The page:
SUNSPOT MONITORING – JANUARY 8, 2018

SUNSPOT MONITORING – JANUARY 8, 2018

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Here are today’s solar images taken from Al Sadeem Observatory, January 8, 2018.

The sky was partly cloudy with intermittent light to moderate winds making the seeing and transparency average at the time these images were taken.

Solar activity remains at very low levels over the past 24 hours. With the recent departure of AR2693 at the northwestern limb, no active sunspot regions currently exist on the Sun’s visible disk. Two new sunspots are seen popping out at the central region of the Sun’s visible disk (encircled). These will be closely monitored for any progress in structure and magnetic configuration that could affect the solar activity status in the coming few days. The latest sunspot number (based on visual count and Wolf number calculation) is 2. Some tiny pillar-shaped prominences, plages, and a huge filament were distinctively captured in H-alpha imagery/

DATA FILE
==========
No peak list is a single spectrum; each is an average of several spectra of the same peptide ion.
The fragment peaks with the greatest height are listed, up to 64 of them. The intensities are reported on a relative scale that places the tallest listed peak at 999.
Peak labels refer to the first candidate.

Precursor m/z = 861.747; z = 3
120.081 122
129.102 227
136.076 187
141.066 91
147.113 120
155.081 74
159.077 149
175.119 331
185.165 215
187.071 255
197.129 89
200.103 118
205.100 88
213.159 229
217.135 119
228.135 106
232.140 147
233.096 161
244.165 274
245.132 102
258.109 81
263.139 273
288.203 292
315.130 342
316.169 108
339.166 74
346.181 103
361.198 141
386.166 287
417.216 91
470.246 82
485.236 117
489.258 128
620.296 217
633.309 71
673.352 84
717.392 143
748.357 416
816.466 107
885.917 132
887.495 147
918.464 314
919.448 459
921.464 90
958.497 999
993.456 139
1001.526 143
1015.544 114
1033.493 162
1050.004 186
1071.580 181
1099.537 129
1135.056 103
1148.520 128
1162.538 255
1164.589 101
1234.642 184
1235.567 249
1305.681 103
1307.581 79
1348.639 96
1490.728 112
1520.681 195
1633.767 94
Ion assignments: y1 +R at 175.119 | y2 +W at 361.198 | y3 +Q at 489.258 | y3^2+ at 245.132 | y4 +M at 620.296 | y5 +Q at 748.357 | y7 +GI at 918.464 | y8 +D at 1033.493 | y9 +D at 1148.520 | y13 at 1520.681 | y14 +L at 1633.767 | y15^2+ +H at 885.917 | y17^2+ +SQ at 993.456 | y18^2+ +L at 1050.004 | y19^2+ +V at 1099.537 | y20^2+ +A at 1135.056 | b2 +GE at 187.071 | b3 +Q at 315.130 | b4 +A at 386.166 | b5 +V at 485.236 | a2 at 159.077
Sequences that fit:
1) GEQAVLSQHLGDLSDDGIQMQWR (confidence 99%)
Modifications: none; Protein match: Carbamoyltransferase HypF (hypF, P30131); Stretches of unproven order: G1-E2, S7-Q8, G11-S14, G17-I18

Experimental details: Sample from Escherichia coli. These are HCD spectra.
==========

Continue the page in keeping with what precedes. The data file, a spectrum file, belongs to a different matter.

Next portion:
Space weather agencies* forecast solar activity to remain at very low levels with chances of weak X-ray fluxes or flares ranging up to B-class intensity. The extent of the frequency and intensity of the Sun’s activity will highly depend on the magnetic flux fluctuations happening in the visible ARs in the coming days. Close monitoring is being conducted by numerous space weather agencies for any significant development.

*Technical reports courtesy of Solar Influence Data Center (SIDC), NOAA-Space Weather Prediction Center (NOAA-SWPC)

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